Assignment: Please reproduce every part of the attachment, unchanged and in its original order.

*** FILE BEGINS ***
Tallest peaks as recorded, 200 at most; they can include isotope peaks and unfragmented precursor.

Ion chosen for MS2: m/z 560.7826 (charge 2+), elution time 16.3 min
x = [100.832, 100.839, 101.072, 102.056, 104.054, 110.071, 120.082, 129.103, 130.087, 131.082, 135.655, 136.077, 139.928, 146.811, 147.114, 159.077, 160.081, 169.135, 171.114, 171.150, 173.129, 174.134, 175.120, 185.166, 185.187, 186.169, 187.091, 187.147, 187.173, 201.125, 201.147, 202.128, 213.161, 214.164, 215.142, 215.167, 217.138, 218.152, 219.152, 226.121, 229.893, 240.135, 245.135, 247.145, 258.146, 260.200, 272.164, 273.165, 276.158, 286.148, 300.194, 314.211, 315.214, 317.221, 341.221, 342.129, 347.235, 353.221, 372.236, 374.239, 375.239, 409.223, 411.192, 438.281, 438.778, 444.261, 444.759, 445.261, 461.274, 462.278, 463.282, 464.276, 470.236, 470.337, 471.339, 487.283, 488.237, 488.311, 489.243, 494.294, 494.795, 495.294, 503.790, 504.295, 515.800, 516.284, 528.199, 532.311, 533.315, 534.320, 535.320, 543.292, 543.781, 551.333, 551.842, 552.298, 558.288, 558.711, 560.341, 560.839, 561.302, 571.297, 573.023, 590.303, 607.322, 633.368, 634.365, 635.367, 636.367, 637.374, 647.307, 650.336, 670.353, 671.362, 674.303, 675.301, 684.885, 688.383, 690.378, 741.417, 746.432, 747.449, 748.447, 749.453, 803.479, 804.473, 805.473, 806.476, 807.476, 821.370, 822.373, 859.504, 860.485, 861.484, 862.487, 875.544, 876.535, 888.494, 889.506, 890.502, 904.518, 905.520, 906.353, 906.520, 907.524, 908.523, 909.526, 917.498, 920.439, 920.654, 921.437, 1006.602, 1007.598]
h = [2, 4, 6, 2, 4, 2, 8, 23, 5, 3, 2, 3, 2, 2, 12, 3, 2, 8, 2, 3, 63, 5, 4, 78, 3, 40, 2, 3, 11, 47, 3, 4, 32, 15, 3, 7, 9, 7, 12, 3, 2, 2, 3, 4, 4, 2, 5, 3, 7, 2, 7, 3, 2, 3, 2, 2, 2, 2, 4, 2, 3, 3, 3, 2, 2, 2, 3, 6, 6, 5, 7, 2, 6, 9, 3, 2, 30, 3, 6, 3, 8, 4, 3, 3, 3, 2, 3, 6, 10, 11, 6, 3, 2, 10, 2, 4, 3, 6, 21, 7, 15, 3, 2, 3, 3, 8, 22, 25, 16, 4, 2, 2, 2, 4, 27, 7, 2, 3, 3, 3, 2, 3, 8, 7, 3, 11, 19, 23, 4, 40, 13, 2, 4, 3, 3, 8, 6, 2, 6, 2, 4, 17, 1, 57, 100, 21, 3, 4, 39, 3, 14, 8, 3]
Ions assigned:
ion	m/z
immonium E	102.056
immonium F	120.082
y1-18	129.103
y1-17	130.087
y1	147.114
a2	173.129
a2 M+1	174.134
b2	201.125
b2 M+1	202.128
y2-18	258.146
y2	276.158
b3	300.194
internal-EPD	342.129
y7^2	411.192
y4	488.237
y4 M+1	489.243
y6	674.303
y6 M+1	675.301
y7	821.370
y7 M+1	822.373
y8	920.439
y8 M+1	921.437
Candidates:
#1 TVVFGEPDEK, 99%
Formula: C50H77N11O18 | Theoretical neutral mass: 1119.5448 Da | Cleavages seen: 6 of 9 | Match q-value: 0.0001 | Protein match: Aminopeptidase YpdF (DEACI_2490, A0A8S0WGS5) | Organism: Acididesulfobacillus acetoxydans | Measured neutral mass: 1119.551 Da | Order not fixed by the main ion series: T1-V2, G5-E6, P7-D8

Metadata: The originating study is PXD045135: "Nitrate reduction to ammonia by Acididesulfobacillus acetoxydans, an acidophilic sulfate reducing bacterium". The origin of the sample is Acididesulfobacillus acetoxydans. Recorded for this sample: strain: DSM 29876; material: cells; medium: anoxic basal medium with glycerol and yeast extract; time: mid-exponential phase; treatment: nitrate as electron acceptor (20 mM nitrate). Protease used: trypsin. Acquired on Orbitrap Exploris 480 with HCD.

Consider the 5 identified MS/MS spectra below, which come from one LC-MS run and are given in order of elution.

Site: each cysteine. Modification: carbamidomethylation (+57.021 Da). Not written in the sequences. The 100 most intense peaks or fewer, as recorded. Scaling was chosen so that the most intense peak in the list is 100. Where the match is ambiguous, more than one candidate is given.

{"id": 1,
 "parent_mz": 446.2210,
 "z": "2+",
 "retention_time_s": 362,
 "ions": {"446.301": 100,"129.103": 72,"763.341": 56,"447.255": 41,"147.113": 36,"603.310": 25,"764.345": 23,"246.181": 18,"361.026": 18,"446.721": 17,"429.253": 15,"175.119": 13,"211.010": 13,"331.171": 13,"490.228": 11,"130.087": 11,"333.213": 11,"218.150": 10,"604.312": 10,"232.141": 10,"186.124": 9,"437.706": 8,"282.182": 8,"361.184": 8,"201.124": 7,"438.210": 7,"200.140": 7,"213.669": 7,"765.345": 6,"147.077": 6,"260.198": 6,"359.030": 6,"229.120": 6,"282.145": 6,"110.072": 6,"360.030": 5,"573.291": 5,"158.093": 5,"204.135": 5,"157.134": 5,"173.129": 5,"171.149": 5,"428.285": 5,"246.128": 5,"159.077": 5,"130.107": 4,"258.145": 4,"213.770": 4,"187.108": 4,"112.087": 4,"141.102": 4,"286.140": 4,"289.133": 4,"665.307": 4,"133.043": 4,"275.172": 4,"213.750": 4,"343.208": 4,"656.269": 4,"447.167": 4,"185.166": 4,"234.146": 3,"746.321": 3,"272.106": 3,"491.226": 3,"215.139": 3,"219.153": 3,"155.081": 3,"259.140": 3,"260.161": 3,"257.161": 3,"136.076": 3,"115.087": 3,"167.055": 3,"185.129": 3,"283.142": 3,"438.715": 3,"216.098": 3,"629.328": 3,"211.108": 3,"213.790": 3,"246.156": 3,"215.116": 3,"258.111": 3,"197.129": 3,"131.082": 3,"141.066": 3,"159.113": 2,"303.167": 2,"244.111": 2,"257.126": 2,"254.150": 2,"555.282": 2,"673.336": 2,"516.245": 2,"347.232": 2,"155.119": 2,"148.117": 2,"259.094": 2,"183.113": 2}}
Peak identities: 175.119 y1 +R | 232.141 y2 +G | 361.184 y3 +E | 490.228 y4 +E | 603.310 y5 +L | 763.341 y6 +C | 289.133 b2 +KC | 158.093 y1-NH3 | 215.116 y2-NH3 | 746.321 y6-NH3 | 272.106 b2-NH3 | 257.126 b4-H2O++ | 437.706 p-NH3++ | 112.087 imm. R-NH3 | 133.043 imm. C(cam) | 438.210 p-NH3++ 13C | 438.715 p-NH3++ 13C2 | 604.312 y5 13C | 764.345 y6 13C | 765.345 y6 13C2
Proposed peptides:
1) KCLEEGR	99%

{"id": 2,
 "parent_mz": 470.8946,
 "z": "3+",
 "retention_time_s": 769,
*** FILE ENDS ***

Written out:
Tallest peaks as recorded, 200 at most; they can include isotope peaks and unfragmented precursor.

Ion chosen for MS2: m/z 560.7826 (charge 2+), elution time 16.3 min
x = [100.832, 100.839, 101.072, 102.056, 104.054, 110.071, 120.082, 129.103, 130.087, 131.082, 135.655, 136.077, 139.928, 146.811, 147.114, 159.077, 160.081, 169.135, 171.114, 171.150, 173.129, 174.134, 175.120, 185.166, 185.187, 186.169, 187.091, 187.147, 187.173, 201.125, 201.147, 202.128, 213.161, 214.164, 215.142, 215.167, 217.138, 218.152, 219.152, 226.121, 229.893, 240.135, 245.135, 247.145, 258.146, 260.200, 272.164, 273.165, 276.158, 286.148, 300.194, 314.211, 315.214, 317.221, 341.221, 342.129, 347.235, 353.221, 372.236, 374.239, 375.239, 409.223, 411.192, 438.281, 438.778, 444.261, 444.759, 445.261, 461.274, 462.278, 463.282, 464.276, 470.236, 470.337, 471.339, 487.283, 488.237, 488.311, 489.243, 494.294, 494.795, 495.294, 503.790, 504.295, 515.800, 516.284, 528.199, 532.311, 533.315, 534.320, 535.320, 543.292, 543.781, 551.333, 551.842, 552.298, 558.288, 558.711, 560.341, 560.839, 561.302, 571.297, 573.023, 590.303, 607.322, 633.368, 634.365, 635.367, 636.367, 637.374, 647.307, 650.336, 670.353, 671.362, 674.303, 675.301, 684.885, 688.383, 690.378, 741.417, 746.432, 747.449, 748.447, 749.453, 803.479, 804.473, 805.473, 806.476, 807.476, 821.370, 822.373, 859.504, 860.485, 861.484, 862.487, 875.544, 876.535, 888.494, 889.506, 890.502, 904.518, 905.520, 906.353, 906.520, 907.524, 908.523, 909.526, 917.498, 920.439, 920.654, 921.437, 1006.602, 1007.598]
h = [2, 4, 6, 2, 4, 2, 8, 23, 5, 3, 2, 3, 2, 2, 12, 3, 2, 8, 2, 3, 63, 5, 4, 78, 3, 40, 2, 3, 11, 47, 3, 4, 32, 15, 3, 7, 9, 7, 12, 3, 2, 2, 3, 4, 4, 2, 5, 3, 7, 2, 7, 3, 2, 3, 2, 2, 2, 2, 4, 2, 3, 3, 3, 2, 2, 2, 3, 6, 6, 5, 7, 2, 6, 9, 3, 2, 30, 3, 6, 3, 8, 4, 3, 3, 3, 2, 3, 6, 10, 11, 6, 3, 2, 10, 2, 4, 3, 6, 21, 7, 15, 3, 2, 3, 3, 8, 22, 25, 16, 4, 2, 2, 2, 4, 27, 7, 2, 3, 3, 3, 2, 3, 8, 7, 3, 11, 19, 23, 4, 40, 13, 2, 4, 3, 3, 8, 6, 2, 6, 2, 4, 17, 1, 57, 100, 21, 3, 4, 39, 3, 14, 8, 3]
Ions assigned:
ion	m/z
immonium E	102.056
immonium F	120.082
y1-18	129.103
y1-17	130.087
y1	147.114
a2	173.129
a2 M+1	174.134
b2	201.125
b2 M+1	202.128
y2-18	258.146
y2	276.158
b3	300.194
internal-EPD	342.129
y7^2	411.192
y4	488.237
y4 M+1	489.243
y6	674.303
y6 M+1	675.301
y7	821.370
y7 M+1	822.373
y8	920.439
y8 M+1	921.437
Candidates:
#1 TVVFGEPDEK, 99%
Formula: C50H77N11O18 | Theoretical neutral mass: 1119.5448 Da | Cleavages seen: 6 of 9 | Match q-value: 0.0001 | Protein match: Aminopeptidase YpdF (DEACI_2490, A0A8S0WGS5) | Organism: Acididesulfobacillus acetoxydans | Measured neutral mass: 1119.551 Da | Order not fixed by the main ion series: T1-V2, G5-E6, P7-D8

Metadata: The originating study is PXD045135: "Nitrate reduction to ammonia by Acididesulfobacillus acetoxydans, an acidophilic sulfate reducing bacterium". The origin of the sample is Acididesulfobacillus acetoxydans. Recorded for this sample: strain: DSM 29876; material: cells; medium: anoxic basal medium with glycerol and yeast extract; time: mid-exponential phase; treatment: nitrate as electron acceptor (20 mM nitrate). Protease used: trypsin. Acquired on Orbitrap Exploris 480 with HCD.

Consider the 5 identified MS/MS spectra below, which come from one LC-MS run and are given in order of elution.

Site: each cysteine. Modification: carbamidomethylation (+57.021 Da). Not written in the sequences. The 100 most intense peaks or fewer, as recorded. Scaling was chosen so that the most intense peak in the list is 100. Where the match is ambiguous, more than one candidate is given.

{"id": 1,
 "parent_mz": 446.2210,
 "z": "2+",
 "retention_time_s": 362,
 "ions": {"446.301": 100,"129.103": 72,"763.341": 56,"447.255": 41,"147.113": 36,"603.310": 25,"764.345": 23,"246.181": 18,"361.026": 18,"446.721": 17,"429.253": 15,"175.119": 13,"211.010": 13,"331.171": 13,"490.228": 11,"130.087": 11,"333.213": 11,"218.150": 10,"604.312": 10,"232.141": 10,"186.124": 9,"437.706": 8,"282.182": 8,"361.184": 8,"201.124": 7,"438.210": 7,"200.140": 7,"213.669": 7,"765.345": 6,"147.077": 6,"260.198": 6,"359.030": 6,"229.120": 6,"282.145": 6,"110.072": 6,"360.030": 5,"573.291": 5,"158.093": 5,"204.135": 5,"157.134": 5,"173.129": 5,"171.149": 5,"428.285": 5,"246.128": 5,"159.077": 5,"130.107": 4,"258.145": 4,"213.770": 4,"187.108": 4,"112.087": 4,"141.102": 4,"286.140": 4,"289.133": 4,"665.307": 4,"133.043": 4,"275.172": 4,"213.750": 4,"343.208": 4,"656.269": 4,"447.167": 4,"185.166": 4,"234.146": 3,"746.321": 3,"272.106": 3,"491.226": 3,"215.139": 3,"219.153": 3,"155.081": 3,"259.140": 3,"260.161": 3,"257.161": 3,"136.076": 3,"115.087": 3,"167.055": 3,"185.129": 3,"283.142": 3,"438.715": 3,"216.098": 3,"629.328": 3,"211.108": 3,"213.790": 3,"246.156": 3,"215.116": 3,"258.111": 3,"197.129": 3,"131.082": 3,"141.066": 3,"159.113": 2,"303.167": 2,"244.111": 2,"257.126": 2,"254.150": 2,"555.282": 2,"673.336": 2,"516.245": 2,"347.232": 2,"155.119": 2,"148.117": 2,"259.094": 2,"183.113": 2}}
Peak identities: 175.119 y1 +R | 232.141 y2 +G | 361.184 y3 +E | 490.228 y4 +E | 603.310 y5 +L | 763.341 y6 +C | 289.133 b2 +KC | 158.093 y1-NH3 | 215.116 y2-NH3 | 746.321 y6-NH3 | 272.106 b2-NH3 | 257.126 b4-H2O++ | 437.706 p-NH3++ | 112.087 imm. R-NH3 | 133.043 imm. C(cam) | 438.210 p-NH3++ 13C | 438.715 p-NH3++ 13C2 | 604.312 y5 13C | 764.345 y6 13C | 765.345 y6 13C2
Proposed peptides:
1) KCLEEGR	99%

{"id": 2,
 "parent_mz": 470.8946,
 "z": "3+",
 "retention_time_s": 769,